Etymology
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essay (n.)

1590s, "trial, attempt, endeavor," also "short, discursive literary composition" (first attested in writings of Francis Bacon, probably in imitation of Montaigne), from French essai "trial, attempt, essay" (in Old French from 12c.), from Late Latin exagium "a weighing, a weight," from Latin exigere "drive out; require, exact; examine, try, test," from ex "out" (see ex-) + agere "to set in motion, drive" (from PIE root *ag- "to drive, draw out or forth, move") apparently meaning here "to weigh." The suggestion is of unpolished writing. Compare assay, also examine.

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bash (n.)

"a heavy blow," 1805, from bash (v.). Meaning "an attempt" is attested by 1945. On a bash "on a drunken spree" is slang from 1901, which gave the word its sense of "a wild party."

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orchidectomy (n.)

"a cutting out of one or both of the testicles," 1870, from Latinized form of Greek orkhis "testicle" (see orchid) + -ectomy "a cutting, surgical removal." Coined by medical men in an attempt to avoid the common word castration.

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fellow-feeling (n.)
1610s, an attempt to translate the sense of Latin compassio and Greek sympatheia. See fellow (n.) + feeling (n.). It yielded a back-formed verb, fellow-feel in 17c., mercifully short-lived.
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anapeiratic (adj.)
in pathology, "arising from too frequent exercise," especially of paralysis of a part caused by repetitive motion, 1877, from Greek anapeirasthai "try again, do again," from ana "again" (see ana-) + pieran "attempt, try" (see pirate (n.)).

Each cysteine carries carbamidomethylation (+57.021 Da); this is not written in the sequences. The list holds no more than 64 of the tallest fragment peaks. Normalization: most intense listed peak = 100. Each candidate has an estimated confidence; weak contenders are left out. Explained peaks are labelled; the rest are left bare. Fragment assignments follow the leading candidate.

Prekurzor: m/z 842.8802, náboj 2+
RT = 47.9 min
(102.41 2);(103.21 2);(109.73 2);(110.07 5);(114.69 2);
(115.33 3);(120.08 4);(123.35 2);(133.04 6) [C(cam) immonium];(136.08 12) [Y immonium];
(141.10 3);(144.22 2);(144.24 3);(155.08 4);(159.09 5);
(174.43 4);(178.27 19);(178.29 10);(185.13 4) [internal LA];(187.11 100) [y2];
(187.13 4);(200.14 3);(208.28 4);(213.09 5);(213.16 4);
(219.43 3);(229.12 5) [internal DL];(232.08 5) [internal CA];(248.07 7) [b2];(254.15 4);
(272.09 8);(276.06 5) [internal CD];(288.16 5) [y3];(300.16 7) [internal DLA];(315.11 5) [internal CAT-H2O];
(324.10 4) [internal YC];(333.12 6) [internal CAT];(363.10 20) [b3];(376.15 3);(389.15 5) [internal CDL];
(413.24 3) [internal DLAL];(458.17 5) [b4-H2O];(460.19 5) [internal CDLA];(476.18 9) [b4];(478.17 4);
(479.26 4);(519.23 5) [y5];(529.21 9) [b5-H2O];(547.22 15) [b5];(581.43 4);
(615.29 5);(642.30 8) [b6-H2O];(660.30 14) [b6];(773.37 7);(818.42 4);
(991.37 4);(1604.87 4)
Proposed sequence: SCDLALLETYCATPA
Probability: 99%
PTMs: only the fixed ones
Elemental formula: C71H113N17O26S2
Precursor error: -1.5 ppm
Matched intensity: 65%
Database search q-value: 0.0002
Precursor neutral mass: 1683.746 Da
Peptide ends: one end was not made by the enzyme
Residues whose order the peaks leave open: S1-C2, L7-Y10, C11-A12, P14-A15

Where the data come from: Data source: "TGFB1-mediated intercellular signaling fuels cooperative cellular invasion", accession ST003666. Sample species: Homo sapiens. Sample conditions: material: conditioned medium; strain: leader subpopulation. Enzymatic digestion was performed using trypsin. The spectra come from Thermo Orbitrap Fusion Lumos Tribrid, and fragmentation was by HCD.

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Stanford-Binet 

intelligence test, first published 1916 as a revision and extension of the Binet-Simon intelligence tests, from Stanford University (California, U.S.) + the name of French psychologist Alfred Binet, who devised the attempt at a scientific measurement of intelligence.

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hack (n.1)
"tool for chopping," early 14c., from hack (v.1); cognates: Danish hakke "mattock," German Hacke "pickax, hatchet, hoe." Meaning "a cut, notch" is from 1570s. Meaning "an act of cutting" is from 1836; figurative sense of "a try, an attempt" is first attested 1898.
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con (v.3)

"to study, get to know, peruse carefully," c. 1200, cunnen, "make an attempt, try or seek to do," from Old English cunnian "to know" (see can (v.1)). Related: Conned; conning.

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whirl (n.)
early 15c., "flywheel of a spindle," from whirl (v.). The meaning "act of whirling" is recorded from late 15c.; figurative sense of "confused activity" is recorded from 1550s. Colloquial sense of "tentative attempt" is attested from 1884, American English.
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license (v.)

c. 1400, "grant formal authorization to do what would be illegal to do without it," from licence (n.), which see for the modern attempt at differentiation of spelling. Related: Licensed; Licensing.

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